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Saudi football club refuses to play in Iran due to Qassem Soleimani statue

The match was scheduled to take place in Isfahan, Iran, where an estimated 60,000 spectators were set to watch the game
A picture obtained by AFP from the Iranian news agency Tasnim on 2 October 2023 shows a bust of Qassem Soleimani on the pitch at Naghsh-e Jahan Stadium in Iran (AFP)

A football match in Iran featuring Saudi Arabia's Al-Ittihad Club playing against Iran's Sepahan was halted on Monday when the Saudi team refused to participate due to a statue in the stadium commemorating the late Islamic Revolutionary Guard Corps (IRGC) commander Qassem Soleimani.

Soleimani was assassinated near Baghdad airport by a US drone attack in January 2020 under the administration of former President Donald Trump. 

According to Saudi Arabia’s Al-Ekhbariya TV channel, Al-Ittihad decided against continuing the match as the Iranian side declined to take down the statue.

The game was scheduled to take place at Naghsh-e Jahan Stadium in the central city of Isfahan, Iran, where an estimated 60,000 spectators gathered to witness the Asian Champions League face-off between Sepahan and Al-Ittihad.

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Videos shared on social media from within the stadium depicted Sepahan supporters voicing their objections to the Soleimani statue, with chants like “We don’t want politics in football” and “Remove the statue”.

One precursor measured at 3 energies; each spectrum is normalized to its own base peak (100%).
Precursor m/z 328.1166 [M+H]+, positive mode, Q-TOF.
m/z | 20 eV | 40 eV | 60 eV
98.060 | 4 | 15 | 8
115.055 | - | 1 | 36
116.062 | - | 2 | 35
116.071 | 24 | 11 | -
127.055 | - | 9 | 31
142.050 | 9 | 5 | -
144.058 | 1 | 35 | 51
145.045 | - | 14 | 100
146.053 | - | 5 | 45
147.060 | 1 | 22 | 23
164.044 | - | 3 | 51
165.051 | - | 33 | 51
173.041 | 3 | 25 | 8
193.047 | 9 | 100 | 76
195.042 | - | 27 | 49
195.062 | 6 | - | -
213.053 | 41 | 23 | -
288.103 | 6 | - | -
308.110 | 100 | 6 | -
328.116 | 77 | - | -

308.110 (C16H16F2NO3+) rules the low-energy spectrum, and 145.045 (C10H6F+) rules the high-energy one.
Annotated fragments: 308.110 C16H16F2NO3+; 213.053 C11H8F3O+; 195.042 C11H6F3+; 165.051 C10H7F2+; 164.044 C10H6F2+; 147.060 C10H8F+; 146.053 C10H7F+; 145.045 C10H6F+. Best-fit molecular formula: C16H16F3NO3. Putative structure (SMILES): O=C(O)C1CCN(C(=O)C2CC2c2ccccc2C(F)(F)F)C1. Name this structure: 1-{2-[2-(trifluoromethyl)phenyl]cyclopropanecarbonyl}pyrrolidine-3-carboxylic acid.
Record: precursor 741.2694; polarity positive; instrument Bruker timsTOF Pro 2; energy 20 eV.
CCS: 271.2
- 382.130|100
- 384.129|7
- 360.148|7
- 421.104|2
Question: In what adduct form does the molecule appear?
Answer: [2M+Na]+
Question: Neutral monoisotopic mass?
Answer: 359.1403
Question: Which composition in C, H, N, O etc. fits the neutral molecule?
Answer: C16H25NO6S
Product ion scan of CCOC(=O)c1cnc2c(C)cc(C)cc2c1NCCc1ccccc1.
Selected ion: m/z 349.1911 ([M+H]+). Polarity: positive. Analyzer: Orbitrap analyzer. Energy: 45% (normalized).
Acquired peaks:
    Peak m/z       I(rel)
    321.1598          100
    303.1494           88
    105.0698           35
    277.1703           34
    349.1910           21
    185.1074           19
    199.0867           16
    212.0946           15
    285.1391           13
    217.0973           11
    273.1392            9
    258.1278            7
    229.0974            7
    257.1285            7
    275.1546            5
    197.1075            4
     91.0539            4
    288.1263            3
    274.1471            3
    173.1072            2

The Asian Football Confederation (AFC) attributed the game's cancellation to "unanticipated and unforeseen circumstances”.

In a released statement, the AFC emphasised its dedication to the safety and security of players, officials, and fans.

“This matter will now be referred to the relevant committees.”

In a statement relayed by Iranian state media, Sepahan expressed its plan to file a complaint with the AFC over Al-Ittihad's decision not to partake in the match. The reasoning behind the Saudi team's refusal was not specified in the statement.

This year's Asian Champions League represents the first occasion since 2016 that Saudi Arabian and Iranian clubs have received authorisation to engage in home and away matches against each other.

In 2016, a faction of Iranian militiamen, known as the Basij and affiliated with the IRGC, assaulted the Saudi embassy in Tehran.

The two countries reestablished diplomatic ties in March.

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